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Chapter 26: The Storm

Heavy clouds had covered the skies for three days. Tropical storm Hanna loomed in the Gulf Of Mexico but was expected to make landfall further west in the days ahead. Not wanting to take any chance, Jacob had ordered his crew to clear the area surrounding Tara of anything that could be picked up by hurricane force winds and slammed into the mansion. They had moved as much as possible, such as piles of lumber, tools, etc., inside.

The Atlantic hurricane season had begun June 1st and would end November 30th. So far it had been a relatively calm season, and Jacob and Cassie prayed it would remain the same through November.

Cassie could hear the skies rumbling in the distance as she cuddled in one of her living room chairs, determined to finish her novel, having been distracted from it several days before by Jacob, and their passionate lovemaking. This night she had the perfect opportunity to read without any distraction; Jacob had informed her earlier in the day at Tara that he needed to spend the evening at home, catching up on paperwork, bills, and the end-of-the-month payroll.

Unable to concentrate on the printed words as the thunderclaps and lightning flashes neared, she marked her place with her favorite bookmark before closing it and placing it on the coffee table. She stepped into the kitchen to gather flashlights, candles, and matches. She wasn’t surprised when her phone rang a few minutes later.

“Hey, you okay?” Jacob asked when she answered. “According to the local evening news, we weren’t supposed to get any storms tonight.”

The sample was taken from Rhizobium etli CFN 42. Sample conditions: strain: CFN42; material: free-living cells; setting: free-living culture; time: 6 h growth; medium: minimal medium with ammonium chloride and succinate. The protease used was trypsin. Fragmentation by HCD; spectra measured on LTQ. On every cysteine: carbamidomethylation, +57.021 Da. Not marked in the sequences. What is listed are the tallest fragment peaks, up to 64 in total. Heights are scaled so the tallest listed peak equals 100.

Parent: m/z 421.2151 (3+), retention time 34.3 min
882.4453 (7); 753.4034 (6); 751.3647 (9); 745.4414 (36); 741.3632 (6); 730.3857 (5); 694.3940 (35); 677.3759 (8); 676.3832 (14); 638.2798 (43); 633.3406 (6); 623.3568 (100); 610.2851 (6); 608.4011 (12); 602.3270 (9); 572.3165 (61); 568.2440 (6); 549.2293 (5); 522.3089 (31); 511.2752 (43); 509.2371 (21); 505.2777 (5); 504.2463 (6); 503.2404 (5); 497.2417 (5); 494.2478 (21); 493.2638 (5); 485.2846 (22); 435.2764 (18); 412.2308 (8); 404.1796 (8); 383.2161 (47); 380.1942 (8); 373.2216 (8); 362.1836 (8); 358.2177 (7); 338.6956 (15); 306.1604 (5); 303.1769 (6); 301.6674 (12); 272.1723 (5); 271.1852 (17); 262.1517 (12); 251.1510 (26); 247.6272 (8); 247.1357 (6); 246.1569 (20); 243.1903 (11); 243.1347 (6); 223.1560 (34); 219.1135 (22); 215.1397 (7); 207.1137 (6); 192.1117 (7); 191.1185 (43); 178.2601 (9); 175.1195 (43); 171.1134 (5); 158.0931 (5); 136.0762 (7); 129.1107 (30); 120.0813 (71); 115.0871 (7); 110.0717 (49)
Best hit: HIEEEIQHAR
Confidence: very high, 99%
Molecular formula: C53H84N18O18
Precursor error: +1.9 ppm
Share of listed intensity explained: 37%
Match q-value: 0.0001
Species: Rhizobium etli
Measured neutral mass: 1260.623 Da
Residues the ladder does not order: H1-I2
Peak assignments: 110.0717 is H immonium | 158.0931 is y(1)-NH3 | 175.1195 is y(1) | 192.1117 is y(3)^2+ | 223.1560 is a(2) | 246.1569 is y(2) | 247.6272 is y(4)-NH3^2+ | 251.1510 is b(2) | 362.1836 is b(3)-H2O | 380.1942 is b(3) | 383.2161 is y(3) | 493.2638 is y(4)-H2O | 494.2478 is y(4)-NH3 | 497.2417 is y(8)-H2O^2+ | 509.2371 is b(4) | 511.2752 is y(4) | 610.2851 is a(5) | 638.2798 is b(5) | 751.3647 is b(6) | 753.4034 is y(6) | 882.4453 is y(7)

“Yeah, well, what do they know?”

Jacob chuckled. “True. Want me to come to stay with you, in case it gets bad?”

“No, Jacob, I’m fine. I’ve weathered storms before. And I don’t want you getting out in it. Hopefully, it passes over us. So far it’s more noise than rain.”

She had indeed sat through plenty of nighttime storms in the past, but rarely alone. Phillip had been by her side, except on the occasions he was on a business trip, and even then, one of the kids had been home with her. And with their large generator, the loss of electricity was never an issue. Her small rental house had no such generator.

“If you change your mind, Cassie, call me. Got flashlights handy in case the power goes out?”

“Yes, I’m looking at them now. Flashlights, candles, I’m all good.”

“Good. Got your interior room picked out?”

“Yes, my bedroom closet should be perfect, provided all the clothes stuffed in the dinky little thing don’t smother me.”

Laughing, Jacob replied, “Okay. Just stay safe, and call if you decide you want me to come. I love you.”

“You stay safe as well. Love you.”

An hour later, Cassie sat with her legs crisscrossed on her sofa, hugging an accent pillow close to her chest, as she watched the constant lighting strikes out her windows, jumping with each explosive boom, as the bolts seemed to touch down all around. She had lit a few large pillar candles at the first loss of electricity, but there was no need. The room, as well as the night sky, was bright. She had texted Jacob earlier, letting him know she had lost power but was okay. The constant wailing of sirens in the distance battled for attention over the loud claps of thunder. When the lightning storm finally quieted several minutes later, Cassie stepped outside her front door to check for any damage in the area caused by the strong winds or lightning. The smell of smoke filled the air. She stepped out away from her house, into the street and at once noticed the rising plume of dense black smoke in the distance.